The University of Warwick, UK, has been awarded £2m (~€2.2m) for a project which aims to tackle the spread of viral disease in East Africa.
The project, NIHR Global Health Research Group on the Application of Genomics and Modelling to the Control of Virus Pathogens (GeMVi) in East Africa, aims to increase the use of modern sequencing, bioinformatic and modelling tools to support interventions against the spread of viral disease in East Africa.
It will see a collaboration with new partners in East Africa with similar interests, including Uganda Virus Research Institute and Makerere University, Uganda, and Kilimanjaro Clinical Research Institute, Tanzania. Researchers chose to look at this geographic area as it has previously suffered from lack of opportunity, funding and specific skills and technology.
What modern methods are available?
James Nokes, who is professor of infectious disease epidemiology at the University of Warwick and is based at the KEMRI-Wellcome Trust Research Programme (KWTRP), said: “In this field, despite high disease burden, low-income countries have been left behind.
“Decisions on how to prevent, reduce or constrain disease arising from viruses (e.g. seasonal or pandemic influenza) require evidence on the pathogen responsible, where it came from, how effectively it spreads, and the potential implications of various interventions.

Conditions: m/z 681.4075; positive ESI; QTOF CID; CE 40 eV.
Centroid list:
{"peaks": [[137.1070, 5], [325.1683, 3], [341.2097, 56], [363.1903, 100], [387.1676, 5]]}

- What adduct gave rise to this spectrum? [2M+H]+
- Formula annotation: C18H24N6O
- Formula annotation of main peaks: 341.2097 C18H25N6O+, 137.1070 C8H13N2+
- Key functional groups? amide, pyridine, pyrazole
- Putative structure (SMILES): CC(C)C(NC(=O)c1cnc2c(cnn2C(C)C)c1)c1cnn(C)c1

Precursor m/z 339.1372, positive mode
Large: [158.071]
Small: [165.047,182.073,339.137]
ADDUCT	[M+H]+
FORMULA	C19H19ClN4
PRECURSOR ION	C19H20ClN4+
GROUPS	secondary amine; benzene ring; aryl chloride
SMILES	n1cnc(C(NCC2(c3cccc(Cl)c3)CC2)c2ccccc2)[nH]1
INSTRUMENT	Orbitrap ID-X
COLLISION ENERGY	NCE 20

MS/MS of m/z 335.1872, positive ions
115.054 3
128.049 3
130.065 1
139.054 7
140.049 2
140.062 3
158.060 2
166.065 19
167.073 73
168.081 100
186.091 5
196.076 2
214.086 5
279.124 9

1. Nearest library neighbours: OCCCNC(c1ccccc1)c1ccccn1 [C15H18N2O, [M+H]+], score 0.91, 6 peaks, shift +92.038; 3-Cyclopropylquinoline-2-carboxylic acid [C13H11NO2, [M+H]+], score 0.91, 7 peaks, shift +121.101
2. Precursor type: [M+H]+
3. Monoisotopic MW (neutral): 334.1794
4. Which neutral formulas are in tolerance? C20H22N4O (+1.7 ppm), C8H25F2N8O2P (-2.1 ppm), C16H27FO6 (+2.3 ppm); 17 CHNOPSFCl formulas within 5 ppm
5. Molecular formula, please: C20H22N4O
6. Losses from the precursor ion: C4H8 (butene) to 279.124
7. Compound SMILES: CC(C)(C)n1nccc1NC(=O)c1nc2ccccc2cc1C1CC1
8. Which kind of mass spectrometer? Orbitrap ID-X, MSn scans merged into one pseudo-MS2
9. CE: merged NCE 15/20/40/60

“Modern methods are now available to rapidly identify and sequence the genetic code of a virus by which, together with epidemiological data (e.g. time and location of cases), to track from where it came and how it is spreading, and with statistical and mathematical methods, explore the potential impact of options for control that can support public health control measures.”
What will GeMVi do with the new funding?
Matt Keeling, professor of life sciences and director of the University of Warwick’s Zeeman Institute, added: “GeMVi will engage health authorities and institutes, identify priority questions and link output to policy.
“We will also fund 20 high-calibre research fellows on locally relevant projects. These include transfer sequencing technologies such as next-generation sequencing, sharing bioinformatic methods and developing modelling capacity. We also aim to generate new understanding through predictive modelling and virus sequence data.
“Ultimately, GeMVi aims at provision of evidence for intervention decisions, a sustainable collaborative network in the region, and an alliance on virus prevention and control preparedness.”